abdominal film and renal sonography, a noncontrast helical computed tomography scan of the abdomen is the diagnostic procedure of choice for detection of small and radiolucent kidney stones with sensitivity and specificity of nearly 100%. Stones smaller than 5 mm in diameter often pass the urinary tract system and rarely require surgical interventions. The main risk factors for stone formation are low urine output, high urinary concentrations of calcium, oxalate, phosphate, and uricacid compounded (...) Preventive Kidney Stones: Continue Medical Education Nephrolithiasis is a common health problem across the globe with a prevalence of 15%-20%. Idiopathic hypercalciuria is the most common cause of nephrolithiasis, and calcium oxalate stones are the most common type of stones in idiopathic hypercalciuric patients. Calcium phosphate stones are frequently associated with other diseases such as renal tubular acidosis type 1, urinary tract infections, and hyperparathyroidism. Compared with flat
pressure 490 th percentile ando95 th percentile), following the age-based Recommended Daily Intake. (1C) 18.104.22.168: We recommendsupplemental freewater and sodiumsupplementsforchildrenwith CKD and polyuria to avoid chronic intravascular depletion and to promote optimal growth. (1C) Hyperuricemia 3.1.20: There is insuf?cient evidence to support or refute the use of agents to lower serum uricacid concentrations in people with CKD and either symptomatic or asymptomatic hyperuricemia in order to delay (...) antihypertensive agents; K persistent abnormalities of serum potassium; K recurrent or extensive nephrolithiasis; K hereditary kidney disease. 5.1.2: We recommend timely referral for planning renal replacement therapy (RRT) in people with progressive CKD in whom the risk of kidney failure within 1 year is 10–20% or higher w , as determined by validated risk prediction tools. (1B) *If this is a stable isolated ?nding, formal referral (i.e., formal consultation and ongoing care management) may not be necessary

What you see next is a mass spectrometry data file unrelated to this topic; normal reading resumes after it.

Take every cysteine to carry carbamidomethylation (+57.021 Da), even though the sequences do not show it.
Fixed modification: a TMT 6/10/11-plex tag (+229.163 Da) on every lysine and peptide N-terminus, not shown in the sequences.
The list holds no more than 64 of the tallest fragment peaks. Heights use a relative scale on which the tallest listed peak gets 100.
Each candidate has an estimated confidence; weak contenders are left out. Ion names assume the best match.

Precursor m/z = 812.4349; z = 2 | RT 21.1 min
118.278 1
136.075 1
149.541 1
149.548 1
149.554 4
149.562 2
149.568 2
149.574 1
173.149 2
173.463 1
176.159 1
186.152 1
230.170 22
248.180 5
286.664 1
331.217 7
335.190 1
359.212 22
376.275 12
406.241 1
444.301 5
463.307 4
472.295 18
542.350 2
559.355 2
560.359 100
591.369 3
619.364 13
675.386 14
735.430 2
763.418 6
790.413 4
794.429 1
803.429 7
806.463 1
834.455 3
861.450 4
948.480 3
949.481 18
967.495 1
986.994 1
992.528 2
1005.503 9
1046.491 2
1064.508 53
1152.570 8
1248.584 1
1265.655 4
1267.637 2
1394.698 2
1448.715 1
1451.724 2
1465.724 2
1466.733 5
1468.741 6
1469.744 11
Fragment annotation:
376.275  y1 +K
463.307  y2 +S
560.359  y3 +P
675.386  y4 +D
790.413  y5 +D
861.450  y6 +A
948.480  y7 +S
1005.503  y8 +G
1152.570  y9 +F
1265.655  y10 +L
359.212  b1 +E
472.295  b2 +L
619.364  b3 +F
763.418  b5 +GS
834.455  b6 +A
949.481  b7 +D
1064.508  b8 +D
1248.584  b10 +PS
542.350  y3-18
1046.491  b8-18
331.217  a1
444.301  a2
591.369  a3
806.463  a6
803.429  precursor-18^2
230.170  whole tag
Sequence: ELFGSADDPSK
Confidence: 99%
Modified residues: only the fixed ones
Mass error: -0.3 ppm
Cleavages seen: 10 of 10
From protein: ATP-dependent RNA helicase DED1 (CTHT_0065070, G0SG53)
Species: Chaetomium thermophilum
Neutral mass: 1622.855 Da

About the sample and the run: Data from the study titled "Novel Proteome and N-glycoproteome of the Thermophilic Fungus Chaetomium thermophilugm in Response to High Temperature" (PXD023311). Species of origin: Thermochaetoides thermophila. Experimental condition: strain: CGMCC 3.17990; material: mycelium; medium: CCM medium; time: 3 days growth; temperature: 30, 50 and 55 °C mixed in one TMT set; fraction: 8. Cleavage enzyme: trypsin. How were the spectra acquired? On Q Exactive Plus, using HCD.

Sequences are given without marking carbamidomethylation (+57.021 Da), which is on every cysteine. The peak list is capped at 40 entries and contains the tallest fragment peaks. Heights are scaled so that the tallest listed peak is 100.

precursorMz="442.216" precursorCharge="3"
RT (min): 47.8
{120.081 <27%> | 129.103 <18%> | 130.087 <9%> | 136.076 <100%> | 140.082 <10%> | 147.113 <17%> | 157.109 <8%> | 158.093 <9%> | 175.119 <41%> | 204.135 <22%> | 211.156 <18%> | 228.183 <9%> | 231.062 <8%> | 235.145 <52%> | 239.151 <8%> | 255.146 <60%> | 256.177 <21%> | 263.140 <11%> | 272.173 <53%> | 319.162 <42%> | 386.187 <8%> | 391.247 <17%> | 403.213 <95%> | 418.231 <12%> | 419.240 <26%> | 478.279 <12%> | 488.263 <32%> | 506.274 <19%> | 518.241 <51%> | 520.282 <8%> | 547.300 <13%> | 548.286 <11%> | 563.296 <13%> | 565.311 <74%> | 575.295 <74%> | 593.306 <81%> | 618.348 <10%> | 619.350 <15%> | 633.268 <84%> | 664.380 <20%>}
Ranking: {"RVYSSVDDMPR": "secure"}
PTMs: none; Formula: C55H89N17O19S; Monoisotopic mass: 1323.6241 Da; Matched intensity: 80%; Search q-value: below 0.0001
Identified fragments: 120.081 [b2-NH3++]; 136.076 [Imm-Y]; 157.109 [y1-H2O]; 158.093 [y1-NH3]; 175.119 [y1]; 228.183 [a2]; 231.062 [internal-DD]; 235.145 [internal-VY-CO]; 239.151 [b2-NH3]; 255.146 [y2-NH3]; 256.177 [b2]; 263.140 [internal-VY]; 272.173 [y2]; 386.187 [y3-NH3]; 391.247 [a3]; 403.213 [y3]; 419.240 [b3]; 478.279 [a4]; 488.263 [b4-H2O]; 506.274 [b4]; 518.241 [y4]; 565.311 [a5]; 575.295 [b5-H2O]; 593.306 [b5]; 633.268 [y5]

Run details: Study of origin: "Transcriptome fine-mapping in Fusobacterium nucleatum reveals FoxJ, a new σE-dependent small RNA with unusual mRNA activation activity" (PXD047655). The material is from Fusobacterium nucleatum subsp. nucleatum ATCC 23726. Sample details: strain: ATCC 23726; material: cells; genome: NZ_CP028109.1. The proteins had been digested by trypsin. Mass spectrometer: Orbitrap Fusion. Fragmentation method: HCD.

of urine creatinine, electrolytes, calcium, magnesium, uricacid, citrate, oxalate, volume, and pH should be obtained. Bone Health in Children With IBD Recent data underscore the need for physicians caring for children with IBD to pay particular attention to assessing and ensuring adequate vitamin D and calcium intake by their patients. Significant deficits in bone mass have been observed in 10% to 40% of children presenting with IBD, and these deficits appear to be more pronounced in patients with CD (...) involving the small bowel, especially those with extensive disease or resections involving the terminal ileum, should have periodic assessment of serum vitamin B 12 and folate levels. Patients with CD and either significant small bowel involvement or a history of small bowel resection are also at increased risk for the development of zinc deficiency (44). Similarly, patients with CD who have undergone terminal ileal resection are at increased risk for impaired absorption of bile acids. These unabsorbed